Hafnia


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Hafnia

(haf'nē-ah),
Genus in the family Enterobacteriaceae; found in human feces, a rare cause of nosocomial infection; associated with diarrheal disease of undefined mechanism. There is a single species, Hafnia alvei.
References in periodicals archive ?
"The bits you require for a pressurized LPG ship are completely different than those you require to run ships in the Hafnia, DHT or BW LPG fleets, but there are commonalities.
This Hafnia were actually a Danish cooked meat company selling products like corned beef, pork roll, jellied veal and ox tongue - but given they were never embarked on a major assault on the UK retail market, their choice to emblazon their logo on Everton's jerseys was a curious one.
For more information on the destination, accommodation and dining see visitfaroeislands.com | HOTEL Hafnia in Torshavn has double rooms from PS175 including breakfast and free wifi (hafnia.fo); Hotel Magenta in Midvagur has double rooms from PS117 including breakfast but with shared bathrooms (magenta.fo).
Dubois, "Hafnia, an enterobacterial genus naturally resistant to colistin revealed by three susceptibility testing methods," Journal of Antimicrobial Chemotherapy, vol.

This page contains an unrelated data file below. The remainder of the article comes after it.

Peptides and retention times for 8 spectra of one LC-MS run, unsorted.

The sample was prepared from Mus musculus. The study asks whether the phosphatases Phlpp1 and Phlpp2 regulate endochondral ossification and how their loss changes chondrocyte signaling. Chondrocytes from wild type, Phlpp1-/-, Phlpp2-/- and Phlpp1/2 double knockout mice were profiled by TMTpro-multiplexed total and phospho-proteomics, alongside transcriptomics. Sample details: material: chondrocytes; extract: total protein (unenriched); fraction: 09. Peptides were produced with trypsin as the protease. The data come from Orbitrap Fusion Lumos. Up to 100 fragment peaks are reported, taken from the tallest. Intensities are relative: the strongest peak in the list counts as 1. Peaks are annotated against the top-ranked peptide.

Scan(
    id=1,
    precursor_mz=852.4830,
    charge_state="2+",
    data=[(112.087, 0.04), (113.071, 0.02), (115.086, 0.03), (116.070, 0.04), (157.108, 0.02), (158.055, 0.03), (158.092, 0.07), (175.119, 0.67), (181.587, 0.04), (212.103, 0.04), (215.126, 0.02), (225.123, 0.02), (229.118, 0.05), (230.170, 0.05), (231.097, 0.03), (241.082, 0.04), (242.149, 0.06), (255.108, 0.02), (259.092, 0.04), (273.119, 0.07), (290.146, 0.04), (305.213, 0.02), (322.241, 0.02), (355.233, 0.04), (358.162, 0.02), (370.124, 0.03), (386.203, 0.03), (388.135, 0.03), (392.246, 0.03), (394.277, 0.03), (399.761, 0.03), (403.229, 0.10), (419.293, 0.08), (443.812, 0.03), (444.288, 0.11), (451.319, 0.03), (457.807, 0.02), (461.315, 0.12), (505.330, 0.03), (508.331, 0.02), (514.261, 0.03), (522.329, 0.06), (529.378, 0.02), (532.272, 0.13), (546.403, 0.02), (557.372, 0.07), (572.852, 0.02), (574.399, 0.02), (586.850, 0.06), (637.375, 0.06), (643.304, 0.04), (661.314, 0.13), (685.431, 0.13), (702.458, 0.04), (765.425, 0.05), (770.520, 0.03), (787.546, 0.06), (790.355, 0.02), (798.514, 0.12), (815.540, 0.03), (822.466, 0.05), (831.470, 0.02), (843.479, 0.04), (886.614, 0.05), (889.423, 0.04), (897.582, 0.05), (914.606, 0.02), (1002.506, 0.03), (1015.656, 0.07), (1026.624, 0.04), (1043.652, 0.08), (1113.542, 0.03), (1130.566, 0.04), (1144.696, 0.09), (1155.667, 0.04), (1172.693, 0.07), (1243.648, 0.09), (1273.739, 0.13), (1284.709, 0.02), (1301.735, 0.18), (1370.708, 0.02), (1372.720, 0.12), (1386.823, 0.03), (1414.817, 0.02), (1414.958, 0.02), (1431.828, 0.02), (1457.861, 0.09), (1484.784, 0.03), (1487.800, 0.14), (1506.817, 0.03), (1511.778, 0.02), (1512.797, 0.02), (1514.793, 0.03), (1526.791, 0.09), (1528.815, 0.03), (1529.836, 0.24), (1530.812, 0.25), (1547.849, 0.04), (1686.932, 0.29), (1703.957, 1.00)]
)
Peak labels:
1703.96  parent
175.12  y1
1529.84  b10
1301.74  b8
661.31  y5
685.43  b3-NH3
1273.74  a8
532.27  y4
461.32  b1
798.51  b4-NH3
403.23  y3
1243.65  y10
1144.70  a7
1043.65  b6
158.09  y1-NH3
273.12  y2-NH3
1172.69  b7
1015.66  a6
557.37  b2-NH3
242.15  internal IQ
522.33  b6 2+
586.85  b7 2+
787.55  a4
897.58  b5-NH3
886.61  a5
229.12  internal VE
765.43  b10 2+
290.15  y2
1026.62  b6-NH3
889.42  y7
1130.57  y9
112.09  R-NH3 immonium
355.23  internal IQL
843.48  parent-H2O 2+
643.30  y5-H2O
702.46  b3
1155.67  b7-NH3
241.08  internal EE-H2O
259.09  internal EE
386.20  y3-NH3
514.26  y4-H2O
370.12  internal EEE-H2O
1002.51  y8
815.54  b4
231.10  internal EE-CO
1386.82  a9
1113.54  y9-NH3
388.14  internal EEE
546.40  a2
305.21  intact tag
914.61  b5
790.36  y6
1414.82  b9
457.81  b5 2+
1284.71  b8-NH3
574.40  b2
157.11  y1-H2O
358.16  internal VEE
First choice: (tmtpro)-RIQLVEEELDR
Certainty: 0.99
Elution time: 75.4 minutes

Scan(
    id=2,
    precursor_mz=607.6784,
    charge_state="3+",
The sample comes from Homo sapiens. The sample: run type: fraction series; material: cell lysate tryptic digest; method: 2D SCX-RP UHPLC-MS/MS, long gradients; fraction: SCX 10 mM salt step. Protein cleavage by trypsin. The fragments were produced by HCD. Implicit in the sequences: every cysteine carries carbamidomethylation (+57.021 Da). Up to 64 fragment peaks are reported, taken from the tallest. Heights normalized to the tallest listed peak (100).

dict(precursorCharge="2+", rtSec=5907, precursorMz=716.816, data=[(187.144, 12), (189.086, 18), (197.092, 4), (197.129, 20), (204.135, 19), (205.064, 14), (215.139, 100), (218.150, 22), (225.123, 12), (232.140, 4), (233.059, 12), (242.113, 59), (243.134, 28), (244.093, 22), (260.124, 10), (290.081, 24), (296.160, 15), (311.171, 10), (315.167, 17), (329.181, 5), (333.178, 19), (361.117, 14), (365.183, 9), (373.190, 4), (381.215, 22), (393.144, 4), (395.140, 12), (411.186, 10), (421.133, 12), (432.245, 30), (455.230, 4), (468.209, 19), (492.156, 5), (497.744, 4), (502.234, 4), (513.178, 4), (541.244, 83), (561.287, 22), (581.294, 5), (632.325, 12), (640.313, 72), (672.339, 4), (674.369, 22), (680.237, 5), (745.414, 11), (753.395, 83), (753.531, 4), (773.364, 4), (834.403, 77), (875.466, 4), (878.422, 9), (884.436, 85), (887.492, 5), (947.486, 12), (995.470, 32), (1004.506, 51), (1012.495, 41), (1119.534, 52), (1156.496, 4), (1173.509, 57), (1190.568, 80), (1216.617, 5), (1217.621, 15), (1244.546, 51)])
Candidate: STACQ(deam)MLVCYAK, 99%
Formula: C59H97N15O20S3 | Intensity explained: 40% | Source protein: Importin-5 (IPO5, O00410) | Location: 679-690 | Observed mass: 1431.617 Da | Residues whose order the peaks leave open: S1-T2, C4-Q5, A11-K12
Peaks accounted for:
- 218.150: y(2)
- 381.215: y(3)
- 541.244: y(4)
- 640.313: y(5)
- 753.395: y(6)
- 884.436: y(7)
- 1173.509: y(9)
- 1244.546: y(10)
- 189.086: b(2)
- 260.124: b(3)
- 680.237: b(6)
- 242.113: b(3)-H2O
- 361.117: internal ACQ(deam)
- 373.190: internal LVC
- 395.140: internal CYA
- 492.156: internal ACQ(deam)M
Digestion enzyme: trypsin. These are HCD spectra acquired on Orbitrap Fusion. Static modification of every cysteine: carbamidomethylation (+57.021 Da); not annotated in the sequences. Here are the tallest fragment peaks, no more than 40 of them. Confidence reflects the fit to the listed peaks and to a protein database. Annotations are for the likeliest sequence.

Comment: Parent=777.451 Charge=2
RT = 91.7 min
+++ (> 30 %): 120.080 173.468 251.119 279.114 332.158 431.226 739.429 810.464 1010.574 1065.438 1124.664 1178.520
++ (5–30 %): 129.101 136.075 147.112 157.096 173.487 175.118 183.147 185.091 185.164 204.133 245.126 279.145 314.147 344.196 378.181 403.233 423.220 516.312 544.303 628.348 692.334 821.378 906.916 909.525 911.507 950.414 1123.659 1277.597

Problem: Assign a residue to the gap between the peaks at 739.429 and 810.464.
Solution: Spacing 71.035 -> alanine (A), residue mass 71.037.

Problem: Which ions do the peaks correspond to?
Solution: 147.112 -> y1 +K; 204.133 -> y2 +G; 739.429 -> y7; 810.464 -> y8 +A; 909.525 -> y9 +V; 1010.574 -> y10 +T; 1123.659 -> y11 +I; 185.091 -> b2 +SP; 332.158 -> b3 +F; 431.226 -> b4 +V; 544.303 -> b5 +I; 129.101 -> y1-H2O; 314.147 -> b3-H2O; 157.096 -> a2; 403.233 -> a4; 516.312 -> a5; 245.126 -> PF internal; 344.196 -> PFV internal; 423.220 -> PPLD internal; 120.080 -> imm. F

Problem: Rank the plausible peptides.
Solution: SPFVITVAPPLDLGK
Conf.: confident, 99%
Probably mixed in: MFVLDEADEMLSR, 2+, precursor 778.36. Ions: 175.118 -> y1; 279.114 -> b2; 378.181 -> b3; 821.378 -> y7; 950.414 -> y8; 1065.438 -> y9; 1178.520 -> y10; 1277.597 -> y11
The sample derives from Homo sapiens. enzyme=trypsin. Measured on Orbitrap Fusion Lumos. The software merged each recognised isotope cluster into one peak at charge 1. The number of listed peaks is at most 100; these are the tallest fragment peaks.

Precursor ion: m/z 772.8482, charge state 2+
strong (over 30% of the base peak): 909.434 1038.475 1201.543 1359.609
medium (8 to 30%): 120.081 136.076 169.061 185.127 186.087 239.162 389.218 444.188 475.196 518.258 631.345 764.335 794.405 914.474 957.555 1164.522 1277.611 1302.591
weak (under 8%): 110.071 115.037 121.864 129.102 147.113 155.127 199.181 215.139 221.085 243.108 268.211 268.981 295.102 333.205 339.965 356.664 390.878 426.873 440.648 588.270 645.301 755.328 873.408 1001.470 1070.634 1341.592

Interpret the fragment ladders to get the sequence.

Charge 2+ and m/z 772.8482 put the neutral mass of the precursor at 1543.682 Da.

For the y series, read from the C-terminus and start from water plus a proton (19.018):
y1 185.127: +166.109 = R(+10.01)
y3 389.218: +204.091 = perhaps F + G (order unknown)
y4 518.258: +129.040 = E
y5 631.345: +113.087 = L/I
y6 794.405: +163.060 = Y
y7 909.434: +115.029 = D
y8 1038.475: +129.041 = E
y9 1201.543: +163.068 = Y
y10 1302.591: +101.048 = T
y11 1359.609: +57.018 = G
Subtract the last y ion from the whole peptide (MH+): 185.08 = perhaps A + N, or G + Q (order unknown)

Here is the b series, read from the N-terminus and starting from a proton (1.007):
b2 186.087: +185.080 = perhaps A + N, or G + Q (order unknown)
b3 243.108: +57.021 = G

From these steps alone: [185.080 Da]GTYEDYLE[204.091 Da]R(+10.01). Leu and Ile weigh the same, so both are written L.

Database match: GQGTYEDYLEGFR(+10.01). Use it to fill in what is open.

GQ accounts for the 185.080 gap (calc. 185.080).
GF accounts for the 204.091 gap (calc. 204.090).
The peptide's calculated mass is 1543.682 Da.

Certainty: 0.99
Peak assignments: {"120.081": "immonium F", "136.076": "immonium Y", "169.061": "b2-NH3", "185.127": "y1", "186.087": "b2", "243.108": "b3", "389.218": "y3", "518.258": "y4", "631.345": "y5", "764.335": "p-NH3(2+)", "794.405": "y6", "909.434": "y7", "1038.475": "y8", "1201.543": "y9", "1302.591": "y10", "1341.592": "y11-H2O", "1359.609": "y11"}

The specie present in most samples was Hafnia alvei, which was found in both organic and conventional produce.
Nieminen, "Vacancy and interstitial defects in hafnia," Physical Review B, vol.
Common ceramic coatings include alumina, titania, zirconia, alumina-magnesia, hafnia, silicon carbide, silicon nitride, and boron carbide, as well as oxides of many of these materials.
The UK Continent-US Atlantic coast route, basis 37,000 mt, dropped to Worldscale 100 Tuesday as the Hafnia Andromeda was heard on subjects to Spain's Cepsa loading 37,000 mt of gasoline in Algeciras October 24 for a trans-Atlantic voyage at that level.
coli, 19 Enterobacter spp., 5 Hafnia alvei, and 2 Citrobacter freundii isolates.
Bacteria isolated from snakes on a zoo, such as Citrobacter sp., Enterobacter sp., Escherichia coli, Hafnia alvei, Morganella morganii, Proteus sp., Stenotrophomonas maltophilia, and Pseudomonas sp., could be opportunistic pathogens and generate nosocomial infections.
Y regensburgei closely resembles Hafnia alvei biochemically and has been misidentified as Hafnia alvei by automated systems [4].